In Mongolia, the Horse-Headed Fiddle Rides Again
In the two decades since the Soviet Union dissolved and Mongolia became an independent democracy, the country has struggled to resuscitate cultural traditions lost during its many years as a Soviet satellite.
ULAN BATOR, Mongolia — In the two decades since the Soviet Union dissolved and Mongolia became an independent democracy, the country has struggled to resuscitate cultural traditions lost during its many years as a Soviet satellite.
“Stalin wanted to bring Russian culture to Mongolia and destroy Mongolia’s national ambition,” explained the poet G. Mend-Ooyo, speaking in the book- and calligraphy-filled office of the Mongolian Academy of Culture and Poetry, of which he is president and founder. “He couldn’t do it completely, but from 1940 to 1990 we were far from our culture. We used Russian script, we couldn’t mention the name ‘Chinggis Khaan’ [Genghis Khan], we didn’t know our own history.”
Efforts to revive the nation’s traditional culture have borne mixed results, bogged down by factional bickering, philosophical disagreements, budgetary restraints and habit. So, while Genghis Khan is once again a household name, the Soviet-imposed Cyrillic alphabet continues to replace the flowing Uighur script that the great Khan himself is said to have borrowed for his people. Surnames — which were abolished by the Soviet-backed government in the 1920s — are still rarely used, despite government mandates to revive them. (Instead, the initial of the father’s first name is often added to given names for official usage.)
There is, however, one area in which near unanimity of purpose has enabled major progress: the revival of the morin khuur, or “horse-head fiddle.” The general revival of the instrument has been bolstered by the government, which went so far as to issue a decree aimed at restoring its special role in the nation’s cultural life. In Mongolia’s music schools, the number of morin khuur students has increased significantly, as has production of the instrument.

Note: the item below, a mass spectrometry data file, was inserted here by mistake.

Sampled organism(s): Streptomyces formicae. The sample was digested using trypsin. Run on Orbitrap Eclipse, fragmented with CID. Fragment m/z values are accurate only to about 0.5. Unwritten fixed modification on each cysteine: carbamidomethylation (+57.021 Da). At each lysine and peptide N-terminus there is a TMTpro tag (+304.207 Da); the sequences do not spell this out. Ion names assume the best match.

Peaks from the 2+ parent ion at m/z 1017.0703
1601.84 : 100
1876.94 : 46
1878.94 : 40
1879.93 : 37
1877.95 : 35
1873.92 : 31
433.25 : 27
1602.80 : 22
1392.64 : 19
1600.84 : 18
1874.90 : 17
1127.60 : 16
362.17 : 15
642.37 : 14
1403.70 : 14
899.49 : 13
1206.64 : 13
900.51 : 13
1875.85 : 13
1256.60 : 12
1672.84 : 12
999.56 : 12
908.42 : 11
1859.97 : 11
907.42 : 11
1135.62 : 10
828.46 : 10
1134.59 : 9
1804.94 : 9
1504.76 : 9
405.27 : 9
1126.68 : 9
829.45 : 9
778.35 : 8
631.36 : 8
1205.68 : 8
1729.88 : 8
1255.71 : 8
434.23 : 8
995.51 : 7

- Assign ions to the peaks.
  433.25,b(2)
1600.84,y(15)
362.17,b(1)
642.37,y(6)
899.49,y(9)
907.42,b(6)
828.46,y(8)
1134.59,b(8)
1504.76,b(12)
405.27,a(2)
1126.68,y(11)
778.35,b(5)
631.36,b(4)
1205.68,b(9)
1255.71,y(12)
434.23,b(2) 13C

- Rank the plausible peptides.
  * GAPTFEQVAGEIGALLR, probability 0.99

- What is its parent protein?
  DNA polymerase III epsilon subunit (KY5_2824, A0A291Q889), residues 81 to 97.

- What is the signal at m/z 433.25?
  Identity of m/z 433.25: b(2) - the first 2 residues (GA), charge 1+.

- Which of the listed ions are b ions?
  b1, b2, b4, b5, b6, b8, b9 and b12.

A two-stringed bowed instrument with a scroll in the shape of a horse’s head, the morin khuur both springs from Mongolia’s nomadic heritage and embodies it.
“Mongols really like horses,” explained B. Bayaraa, a dean at the Mongolian University of Culture and Arts. “The morin khuur really reflects the feeling, the spirit of the Mongols — it was the main musical instrument.”
The origins of the morin khuur are hazy, but legends recounting its creation all center on a herder’s abiding love for a horse who dies. To numb his grief, the herder is said to have fashioned a musical instrument from the animal’s carcass, covering a wooden frame with its skin, crafting strings and a bow from its tail hair, and carving the scroll in its image. When the instrument was finished, he played upon it the sounds his beloved steed once made as it galloped over vast green steppe, whinnied on a frosty starlit night, or snorted and shook dew from its mane in the first rays of the morning sun. Soon, there was a morin khuur in every ger (or yurt) in the land.
“Every family used to have a morin khuur as a kind of altarpiece — it was a sacred part of the household,” said B. Sharav, a composer at the Mongolian State Theater of Opera and Ballet, who as a child was taught to play the instrument by his father and grandfather and as an adult has written orchestral concertos for it. “This is one thing the Mongols can be really proud of.”
The morin khuur became an integral part of nomadic culture, used to celebrate the beginning of a new year; to mark the end of a long day pounding wool into felt; to break the monotony of herding sheep; to accentuate the joy of drinking fermented mare’s milk — even to encourage a recalcitrant camel to nurse a newborn foal.
The process of making the instrument was gradually standardized. It was determined, for instance, that the thinner of the two strings (which nowadays are generally tuned a fourth apart to F and B-flat) should have about 105 hairs from the tail of a mare while the thicker string should have about 130 from that of a stallion. Goat or camel skin was sometimes substituted for horse hide and the instruments were painted green, to symbolize fertility. A repertoire evolved and the instrument, which is held on the lap as it is played, was used to accompany dance, folk songs and poetry.